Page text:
By now we’re starting to get a very good idea of the recurring themes that Van Damme is drawn to and will populate his films with as often as possible. Family. Justice. Acting as a guardian. Lionheart very much adheres to that “formula,” which shouldn’t be much of a surprise given Van Damme co-wrote the story with writer/director Sheldon Lettich. (This is Lettich’s directorial debut, but he previously worked with JCVD when he penned the script for Bloodsport.)
Van Damme plays Lyon Gaultier, a paratrooper in the French Foreign Legion who goes AWOL upon learning his younger brother is set aflame by gang members after a drug deal goes bad. He’s determined to be there for his sister-in-law and niece. (Trivia: The actress who plays Lyon’s niece, Ashley Johnson, is the same who plays the waitress Captain America saves in The Avengers and Mel Gibson’s daughter in What Women Want. She voices and performs the motion capture for Ellie in The Last of Us.)
It’s a long way from North Africa to Los Angeles, though, so he stows away on a ship to New York. It’s there he encounters Joshua (Harrison Page), a fast-talking homeless guy who also happens to hustle guys off the street into participating in underground boxing matches. Lyon agrees to fight in a single match for some cash to fund his cross-country trip. But Joshua, impressed with Lyon’s fighting prowess, insists he accompany his newfound fighter on his trip, as he’s got a contact in L.A. that could fit him into the big time underground fighting circuit.
Lyon will need the cash, too, as once he arrives, his brother is dead and his sister-in-law blames Lyon for disappearing years ago and not showing up when her husband needed him most. She may have rejected him, but Lyon is determined to support them. So he dives deeper and deeper into underground fighting, desperate to keep afloat the only family he has left.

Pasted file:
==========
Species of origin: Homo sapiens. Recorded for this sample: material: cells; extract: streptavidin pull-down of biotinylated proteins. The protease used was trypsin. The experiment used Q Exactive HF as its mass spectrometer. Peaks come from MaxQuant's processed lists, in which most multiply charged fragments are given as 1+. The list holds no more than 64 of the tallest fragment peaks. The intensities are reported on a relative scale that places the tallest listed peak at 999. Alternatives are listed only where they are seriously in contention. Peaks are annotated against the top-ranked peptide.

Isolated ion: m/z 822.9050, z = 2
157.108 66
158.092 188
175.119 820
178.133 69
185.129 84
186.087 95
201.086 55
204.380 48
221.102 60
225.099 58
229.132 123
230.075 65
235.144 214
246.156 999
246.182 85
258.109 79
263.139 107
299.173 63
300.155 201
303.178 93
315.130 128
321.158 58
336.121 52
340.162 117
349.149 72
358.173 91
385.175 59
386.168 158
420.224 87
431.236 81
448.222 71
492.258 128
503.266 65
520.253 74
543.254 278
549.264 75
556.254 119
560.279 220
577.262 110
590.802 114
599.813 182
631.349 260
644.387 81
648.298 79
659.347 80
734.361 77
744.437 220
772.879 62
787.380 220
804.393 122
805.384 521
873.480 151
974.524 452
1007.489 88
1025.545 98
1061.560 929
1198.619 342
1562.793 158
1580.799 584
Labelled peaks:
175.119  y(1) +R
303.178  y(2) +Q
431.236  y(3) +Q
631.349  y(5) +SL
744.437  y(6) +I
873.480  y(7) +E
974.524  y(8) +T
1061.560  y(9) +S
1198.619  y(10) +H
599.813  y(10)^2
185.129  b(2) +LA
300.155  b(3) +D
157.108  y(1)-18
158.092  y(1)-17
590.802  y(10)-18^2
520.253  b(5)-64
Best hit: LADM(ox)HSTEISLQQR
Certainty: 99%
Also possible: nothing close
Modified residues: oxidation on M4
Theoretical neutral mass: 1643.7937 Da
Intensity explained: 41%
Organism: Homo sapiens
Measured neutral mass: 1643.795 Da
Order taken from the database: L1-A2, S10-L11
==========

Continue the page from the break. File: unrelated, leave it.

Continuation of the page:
It’s a pretty thin movie, all told, which is kind of saying something in comparison to Van Damme’s movies thus far. There are only a handful of fights, and only one of them really stands out. It’s a shame, too, there’s so much lurking potential in the world of underground fighting, especially considering it’s used as entertainment for L.A.’s wealthy, who take great enjoyment out of watching men savage each other in full-contact, no-holds-barred fights. It seems like this would be the perfect setup to show a series of fights against some colorful adversaries, even if just in montage, but we only get one such showdown when Lyon faces off against some guy in a kilt while surrounded by rich people in their Jaguars. Nary a split or split kick to be found.
Perhaps Lettich and Van Damme wanted to deviate from the “series of colorful opponents in a tournament-style setting,” as it probably (at the time) felt too similar to Bloodsport. But, in retrospect, a little more personality would have gone a long way to making this one of JCVD’s better movies. Because as it stands, the film’s heart is in the right place. Van Damme visibly tries hard to give Lyon and his quest to support his family some real emotion. Its earnest stuff which, again, feels quite rare from this era of action films.
Dammage Report statistics for Lionheart:
Number of splits: 0
Number of split kicks: 0
Reason for being European: None given.
Best line: “Don’t lose your heart, Lionheart, ’cause you’ll never get it back.”